The Phases of the Classic Deflationary Debt Cycle

Published June 25, 2020

The following are my notes from the book Big Debt Crises by Ray Dalio. I’ve broken this series out into separate posts, which align with the contents of the book:

  • The Archetypal Big Debt Cycle
  • The Phases of the Classic Deflationary Debt Cycle (This post)
  • Inflationary Depressions and Currency Crises
  • The Phases of the Classic Inflationary Debt Cycle
  • The Spiral from a More Transitionary Inflationary Depression to Hyperinflation

There are seven stages of an archetypal long term debt cycle:

  1. Early Part of the Cycle
  2. Bubble
  3. Top
  4. Depression
  5. Beautiful Deleveraging
  6. Pushing on a String
  7. Normalization

1) The Early Part of the Cycle

“Debt growth, economic growth, and inflation are neither too hot nor too cold. This is what is called the ‘Goldilocks’ period.”

  • Debt growth is strong, but not growing faster than income.
  • Debt growth is being used to finance activities that produce fast income growth.
  • Debt burdens low, balance sheets healthy, plenty of room to lever up.
  • Debt growth, economic growth, inflation in goldilocks period.

2) The Bubble

“Bubbles usually start as over-extrapolations of justified bull markets.”

  • Debts start rising faster than incomes, and produce accelerating strong asset returns and growth.
  • Creates self reinforcing situation of rising incomes, net-worths, and asset values, which increases credit and the borrowers capacity to borrow.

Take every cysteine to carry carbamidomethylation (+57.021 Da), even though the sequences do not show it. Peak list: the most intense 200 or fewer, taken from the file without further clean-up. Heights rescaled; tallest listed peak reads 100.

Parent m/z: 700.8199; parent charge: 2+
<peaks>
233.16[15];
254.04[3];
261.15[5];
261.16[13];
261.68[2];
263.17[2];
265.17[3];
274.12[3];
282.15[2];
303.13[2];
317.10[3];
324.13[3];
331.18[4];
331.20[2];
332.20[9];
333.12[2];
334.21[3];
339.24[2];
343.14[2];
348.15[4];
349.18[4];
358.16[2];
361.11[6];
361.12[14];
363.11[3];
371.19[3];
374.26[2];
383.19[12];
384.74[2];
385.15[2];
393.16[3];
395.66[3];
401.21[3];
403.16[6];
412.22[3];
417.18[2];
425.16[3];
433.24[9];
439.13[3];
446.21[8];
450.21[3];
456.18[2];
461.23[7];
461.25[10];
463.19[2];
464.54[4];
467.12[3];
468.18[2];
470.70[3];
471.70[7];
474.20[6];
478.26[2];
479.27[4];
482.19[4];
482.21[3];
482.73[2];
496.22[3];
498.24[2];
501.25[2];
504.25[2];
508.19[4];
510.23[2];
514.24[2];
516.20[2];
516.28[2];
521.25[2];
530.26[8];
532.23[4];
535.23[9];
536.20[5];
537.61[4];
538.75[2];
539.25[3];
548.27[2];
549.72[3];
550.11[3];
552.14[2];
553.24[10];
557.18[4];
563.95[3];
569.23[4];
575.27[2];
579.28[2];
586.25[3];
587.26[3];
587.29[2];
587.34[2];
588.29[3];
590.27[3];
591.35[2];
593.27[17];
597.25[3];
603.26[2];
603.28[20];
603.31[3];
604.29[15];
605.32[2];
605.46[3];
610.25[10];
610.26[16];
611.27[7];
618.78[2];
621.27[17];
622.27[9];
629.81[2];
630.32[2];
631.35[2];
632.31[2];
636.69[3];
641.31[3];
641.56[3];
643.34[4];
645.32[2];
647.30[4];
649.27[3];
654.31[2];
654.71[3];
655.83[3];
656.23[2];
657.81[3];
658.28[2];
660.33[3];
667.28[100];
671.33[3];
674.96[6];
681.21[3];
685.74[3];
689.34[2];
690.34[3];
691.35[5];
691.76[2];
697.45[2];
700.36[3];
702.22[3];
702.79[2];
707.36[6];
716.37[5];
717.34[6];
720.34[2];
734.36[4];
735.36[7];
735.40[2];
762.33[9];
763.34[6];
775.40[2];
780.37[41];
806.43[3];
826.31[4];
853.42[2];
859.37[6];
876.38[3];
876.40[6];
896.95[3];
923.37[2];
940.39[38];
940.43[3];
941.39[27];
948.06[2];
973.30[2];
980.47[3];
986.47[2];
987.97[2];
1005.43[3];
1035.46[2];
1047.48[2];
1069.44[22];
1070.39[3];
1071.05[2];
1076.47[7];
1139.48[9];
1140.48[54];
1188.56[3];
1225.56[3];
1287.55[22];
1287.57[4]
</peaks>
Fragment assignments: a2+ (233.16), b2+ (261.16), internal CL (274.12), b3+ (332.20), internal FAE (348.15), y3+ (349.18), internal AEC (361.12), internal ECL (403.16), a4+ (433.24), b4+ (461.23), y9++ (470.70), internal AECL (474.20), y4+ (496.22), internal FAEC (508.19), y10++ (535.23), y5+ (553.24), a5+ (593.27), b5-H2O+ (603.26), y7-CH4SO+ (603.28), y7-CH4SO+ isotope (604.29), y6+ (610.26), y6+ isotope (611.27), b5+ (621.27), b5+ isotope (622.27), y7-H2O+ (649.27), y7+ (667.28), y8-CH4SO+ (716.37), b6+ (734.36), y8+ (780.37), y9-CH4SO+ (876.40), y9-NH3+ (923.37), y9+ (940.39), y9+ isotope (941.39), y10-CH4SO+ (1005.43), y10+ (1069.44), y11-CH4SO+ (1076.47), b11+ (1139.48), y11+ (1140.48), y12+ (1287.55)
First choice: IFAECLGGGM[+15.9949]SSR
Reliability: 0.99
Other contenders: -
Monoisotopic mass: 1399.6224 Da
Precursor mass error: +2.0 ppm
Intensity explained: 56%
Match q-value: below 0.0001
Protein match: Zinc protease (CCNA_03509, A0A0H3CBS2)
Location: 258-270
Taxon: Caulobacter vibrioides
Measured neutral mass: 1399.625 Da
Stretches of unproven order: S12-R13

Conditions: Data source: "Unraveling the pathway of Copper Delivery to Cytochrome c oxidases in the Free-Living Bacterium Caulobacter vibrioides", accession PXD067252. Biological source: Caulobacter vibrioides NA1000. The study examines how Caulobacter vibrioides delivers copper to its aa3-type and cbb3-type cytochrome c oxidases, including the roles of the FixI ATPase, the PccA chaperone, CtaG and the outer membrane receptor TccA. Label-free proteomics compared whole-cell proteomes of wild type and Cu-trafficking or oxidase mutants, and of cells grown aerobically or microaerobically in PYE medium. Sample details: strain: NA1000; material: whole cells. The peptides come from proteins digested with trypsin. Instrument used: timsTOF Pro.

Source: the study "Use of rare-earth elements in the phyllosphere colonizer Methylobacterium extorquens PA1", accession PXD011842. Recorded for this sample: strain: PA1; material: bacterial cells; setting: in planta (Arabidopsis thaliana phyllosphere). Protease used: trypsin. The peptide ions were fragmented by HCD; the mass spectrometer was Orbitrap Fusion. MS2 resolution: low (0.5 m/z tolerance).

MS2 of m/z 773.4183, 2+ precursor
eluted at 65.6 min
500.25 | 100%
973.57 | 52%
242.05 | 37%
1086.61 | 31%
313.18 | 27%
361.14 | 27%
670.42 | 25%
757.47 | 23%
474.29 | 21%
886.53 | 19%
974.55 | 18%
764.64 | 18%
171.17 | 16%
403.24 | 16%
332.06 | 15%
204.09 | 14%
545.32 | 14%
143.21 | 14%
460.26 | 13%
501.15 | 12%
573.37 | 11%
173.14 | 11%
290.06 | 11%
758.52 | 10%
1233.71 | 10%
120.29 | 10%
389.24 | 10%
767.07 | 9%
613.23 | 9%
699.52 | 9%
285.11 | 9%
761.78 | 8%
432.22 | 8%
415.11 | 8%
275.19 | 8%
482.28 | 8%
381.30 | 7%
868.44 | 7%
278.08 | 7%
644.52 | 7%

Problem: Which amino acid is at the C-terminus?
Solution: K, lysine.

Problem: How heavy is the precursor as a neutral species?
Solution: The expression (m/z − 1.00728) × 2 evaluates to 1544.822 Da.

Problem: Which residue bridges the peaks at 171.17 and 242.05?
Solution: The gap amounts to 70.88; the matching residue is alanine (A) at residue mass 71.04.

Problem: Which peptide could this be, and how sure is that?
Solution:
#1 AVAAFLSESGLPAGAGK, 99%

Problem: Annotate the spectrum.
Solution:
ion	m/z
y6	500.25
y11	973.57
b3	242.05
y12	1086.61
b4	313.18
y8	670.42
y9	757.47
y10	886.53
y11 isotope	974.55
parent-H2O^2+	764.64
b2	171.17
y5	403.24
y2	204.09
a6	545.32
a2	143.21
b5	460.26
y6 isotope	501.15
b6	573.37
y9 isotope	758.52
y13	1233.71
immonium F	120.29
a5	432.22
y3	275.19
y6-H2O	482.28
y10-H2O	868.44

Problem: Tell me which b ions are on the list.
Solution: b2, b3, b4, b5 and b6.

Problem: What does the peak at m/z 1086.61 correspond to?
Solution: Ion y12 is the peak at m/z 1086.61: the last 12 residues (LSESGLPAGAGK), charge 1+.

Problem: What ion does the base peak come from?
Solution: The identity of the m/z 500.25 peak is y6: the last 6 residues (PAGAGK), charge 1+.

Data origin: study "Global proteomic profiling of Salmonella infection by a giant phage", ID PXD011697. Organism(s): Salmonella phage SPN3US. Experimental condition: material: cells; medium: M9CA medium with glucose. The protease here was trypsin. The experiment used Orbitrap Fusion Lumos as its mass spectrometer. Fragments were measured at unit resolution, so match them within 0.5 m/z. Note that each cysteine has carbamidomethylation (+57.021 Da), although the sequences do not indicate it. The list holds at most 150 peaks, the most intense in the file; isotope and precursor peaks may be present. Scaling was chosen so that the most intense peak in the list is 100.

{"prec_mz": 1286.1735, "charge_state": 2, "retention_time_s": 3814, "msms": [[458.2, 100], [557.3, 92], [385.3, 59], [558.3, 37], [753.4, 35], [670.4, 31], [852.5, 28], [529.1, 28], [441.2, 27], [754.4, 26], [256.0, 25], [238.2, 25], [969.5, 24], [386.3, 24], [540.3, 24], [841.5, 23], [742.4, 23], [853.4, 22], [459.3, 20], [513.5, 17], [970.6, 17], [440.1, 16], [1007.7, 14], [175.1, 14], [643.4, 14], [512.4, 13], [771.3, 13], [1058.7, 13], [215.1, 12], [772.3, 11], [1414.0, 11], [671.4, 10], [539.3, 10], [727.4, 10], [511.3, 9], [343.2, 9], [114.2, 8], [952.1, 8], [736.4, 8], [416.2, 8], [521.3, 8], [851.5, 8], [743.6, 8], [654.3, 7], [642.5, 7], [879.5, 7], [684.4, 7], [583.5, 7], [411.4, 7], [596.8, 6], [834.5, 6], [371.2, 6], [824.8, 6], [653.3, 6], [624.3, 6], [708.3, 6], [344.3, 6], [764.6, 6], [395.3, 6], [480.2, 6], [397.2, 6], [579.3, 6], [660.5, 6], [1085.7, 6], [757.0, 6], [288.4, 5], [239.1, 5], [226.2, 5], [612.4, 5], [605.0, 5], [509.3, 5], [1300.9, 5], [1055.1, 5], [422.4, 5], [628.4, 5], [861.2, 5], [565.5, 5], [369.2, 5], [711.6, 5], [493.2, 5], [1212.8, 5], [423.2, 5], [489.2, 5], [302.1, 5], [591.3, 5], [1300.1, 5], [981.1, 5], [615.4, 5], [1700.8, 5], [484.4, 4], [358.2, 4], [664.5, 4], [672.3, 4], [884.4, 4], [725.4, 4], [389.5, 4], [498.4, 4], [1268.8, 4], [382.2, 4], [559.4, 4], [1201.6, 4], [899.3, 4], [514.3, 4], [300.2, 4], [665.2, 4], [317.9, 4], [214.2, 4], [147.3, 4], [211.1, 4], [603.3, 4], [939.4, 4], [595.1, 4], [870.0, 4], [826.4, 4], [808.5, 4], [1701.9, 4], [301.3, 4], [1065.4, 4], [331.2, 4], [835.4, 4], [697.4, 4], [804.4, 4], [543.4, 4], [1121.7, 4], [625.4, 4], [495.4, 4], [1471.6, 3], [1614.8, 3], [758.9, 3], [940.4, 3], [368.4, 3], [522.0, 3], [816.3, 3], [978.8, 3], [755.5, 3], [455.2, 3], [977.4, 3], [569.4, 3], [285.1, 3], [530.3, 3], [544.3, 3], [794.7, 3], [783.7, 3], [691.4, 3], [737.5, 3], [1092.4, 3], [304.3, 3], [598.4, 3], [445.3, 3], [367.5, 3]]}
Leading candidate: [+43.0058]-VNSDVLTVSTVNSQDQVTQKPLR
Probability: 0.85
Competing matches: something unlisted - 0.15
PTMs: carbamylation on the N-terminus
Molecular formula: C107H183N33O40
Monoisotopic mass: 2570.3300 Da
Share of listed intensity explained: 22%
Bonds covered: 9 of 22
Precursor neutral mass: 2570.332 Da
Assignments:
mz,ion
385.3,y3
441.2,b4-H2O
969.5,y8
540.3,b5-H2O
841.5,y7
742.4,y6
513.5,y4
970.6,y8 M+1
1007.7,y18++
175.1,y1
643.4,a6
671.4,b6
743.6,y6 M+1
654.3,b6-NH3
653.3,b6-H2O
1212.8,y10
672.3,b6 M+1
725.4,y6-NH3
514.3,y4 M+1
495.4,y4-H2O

• Borrowers feel rich, and spend more than they earn, buy assets at high prices with leverage.
  • This is not sustainable, and further causes debts to rise faster than incomes.
  • Central banks draw out this period by increasing money supply, along with periodic tightening to create short term debt cycles.
  • These short cycles turn into long term debt cycles with progressively lower interest rates.
  • Which raise asset prices and, in turn, people’s wealth.
  • This keeps debt service burdens from rising, and lowers the monthly payment cost of items bought on credit.
  • Eventually, debt can’t rise any more relative to income, and the process works in reverse.
  • Deleveraging begins.

The Start of a Bubble: The Bull Market

  • Initially justified, low interest rates cause:
    • Investment assets (stocks, real estate) go up
    • Leads to improved economic conditions and growth
    • Improved balance sheets, ability to take on more debt
    • Increases value of companies
    • Net worth and spending/income rises
    • Levering up process
    • New buyers FOMO enter market
    • Credit standards fall as more speculators and lenders enter market
    • Banks lever up
    • Unregulated institutions sprout up (shadow banking system)
    • Fast, easy money reinforces
  • People think assets are a fabulous treasure to own.
  • Long positions build, resulting in asset-liability mismatches in the form of:
    1. Borrowing short term to lend long term
    2. Taking on liquid liabilities to invest in illiquid assets
    3. Investing in riskier debt or other risky assets with borrowed money
    4. Borrowing in one currency, lending in another for spread
  • Consensus view that current conditions will continue gets priced in.
  • Typical bubble sees leveraging up at an average rate of 20-25% of GDP over 3 yrs.
  • In most cases, debt-to-income levels averaged around 300% of GDP at top of bubble.

The Role of Monetary Policy

  • Problem with central bankers is they usually target inflation and growth, and don’t target mgmt of bubbles.
  • If growth and inflation are good, then Central Bankers can inadvertently help inflate bubbles by keeping money too loose.
  • When they do tighten, usually due to inflation running hot, it’s usually too late.
  • Monetary policy alone is usually not sufficient, because bubbles are in different parts of the economy.

Spotting Bubbles

  • Dalio looks across big markets to identify if there are bubbles.